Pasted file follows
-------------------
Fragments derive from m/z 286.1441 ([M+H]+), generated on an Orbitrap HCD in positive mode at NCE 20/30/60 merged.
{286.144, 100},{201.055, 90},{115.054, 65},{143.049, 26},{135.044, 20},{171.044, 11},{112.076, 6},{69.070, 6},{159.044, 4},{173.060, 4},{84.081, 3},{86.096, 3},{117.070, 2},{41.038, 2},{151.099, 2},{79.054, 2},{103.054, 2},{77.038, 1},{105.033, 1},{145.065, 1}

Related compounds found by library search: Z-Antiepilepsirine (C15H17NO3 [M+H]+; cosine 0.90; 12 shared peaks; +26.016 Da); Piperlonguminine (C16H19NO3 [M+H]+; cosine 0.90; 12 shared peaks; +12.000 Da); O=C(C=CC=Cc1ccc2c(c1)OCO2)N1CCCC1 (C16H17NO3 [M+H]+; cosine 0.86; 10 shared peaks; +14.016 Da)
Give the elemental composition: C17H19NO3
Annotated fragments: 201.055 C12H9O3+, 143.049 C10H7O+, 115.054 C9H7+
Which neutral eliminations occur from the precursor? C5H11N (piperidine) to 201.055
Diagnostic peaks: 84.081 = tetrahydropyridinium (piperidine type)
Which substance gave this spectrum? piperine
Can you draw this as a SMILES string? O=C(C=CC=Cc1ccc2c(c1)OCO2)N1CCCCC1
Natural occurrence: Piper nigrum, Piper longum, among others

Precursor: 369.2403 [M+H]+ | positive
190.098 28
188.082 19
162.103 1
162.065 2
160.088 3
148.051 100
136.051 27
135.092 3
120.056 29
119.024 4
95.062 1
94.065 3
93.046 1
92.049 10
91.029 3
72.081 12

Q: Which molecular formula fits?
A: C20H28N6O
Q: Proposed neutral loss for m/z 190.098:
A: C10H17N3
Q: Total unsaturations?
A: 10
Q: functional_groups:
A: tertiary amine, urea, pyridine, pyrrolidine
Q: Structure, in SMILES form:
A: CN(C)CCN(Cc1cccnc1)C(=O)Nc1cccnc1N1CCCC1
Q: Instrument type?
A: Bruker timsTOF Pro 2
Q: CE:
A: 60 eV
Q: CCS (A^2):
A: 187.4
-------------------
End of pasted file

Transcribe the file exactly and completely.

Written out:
Fragments derive from m/z 286.1441 ([M+H]+), generated on an Orbitrap HCD in positive mode at NCE 20/30/60 merged.
{286.144, 100},{201.055, 90},{115.054, 65},{143.049, 26},{135.044, 20},{171.044, 11},{112.076, 6},{69.070, 6},{159.044, 4},{173.060, 4},{84.081, 3},{86.096, 3},{117.070, 2},{41.038, 2},{151.099, 2},{79.054, 2},{103.054, 2},{77.038, 1},{105.033, 1},{145.065, 1}

Related compounds found by library search: Z-Antiepilepsirine (C15H17NO3 [M+H]+; cosine 0.90; 12 shared peaks; +26.016 Da); Piperlonguminine (C16H19NO3 [M+H]+; cosine 0.90; 12 shared peaks; +12.000 Da); O=C(C=CC=Cc1ccc2c(c1)OCO2)N1CCCC1 (C16H17NO3 [M+H]+; cosine 0.86; 10 shared peaks; +14.016 Da)
Give the elemental composition: C17H19NO3
Annotated fragments: 201.055 C12H9O3+, 143.049 C10H7O+, 115.054 C9H7+
Which neutral eliminations occur from the precursor? C5H11N (piperidine) to 201.055
Diagnostic peaks: 84.081 = tetrahydropyridinium (piperidine type)
Which substance gave this spectrum? piperine
Can you draw this as a SMILES string? O=C(C=CC=Cc1ccc2c(c1)OCO2)N1CCCCC1
Natural occurrence: Piper nigrum, Piper longum, among others

Precursor: 369.2403 [M+H]+ | positive
190.098 28
188.082 19
162.103 1
162.065 2
160.088 3
148.051 100
136.051 27
135.092 3
120.056 29
119.024 4
95.062 1
94.065 3
93.046 1
92.049 10
91.029 3
72.081 12

Q: Which molecular formula fits?
A: C20H28N6O
Q: Proposed neutral loss for m/z 190.098:
A: C10H17N3
Q: Total unsaturations?
A: 10
Q: functional_groups:
A: tertiary amine, urea, pyridine, pyrrolidine
Q: Structure, in SMILES form:
A: CN(C)CCN(Cc1cccnc1)C(=O)Nc1cccnc1N1CCCC1
Q: Instrument type?
A: Bruker timsTOF Pro 2
Q: CE:
A: 60 eV
Q: CCS (A^2):
A: 187.4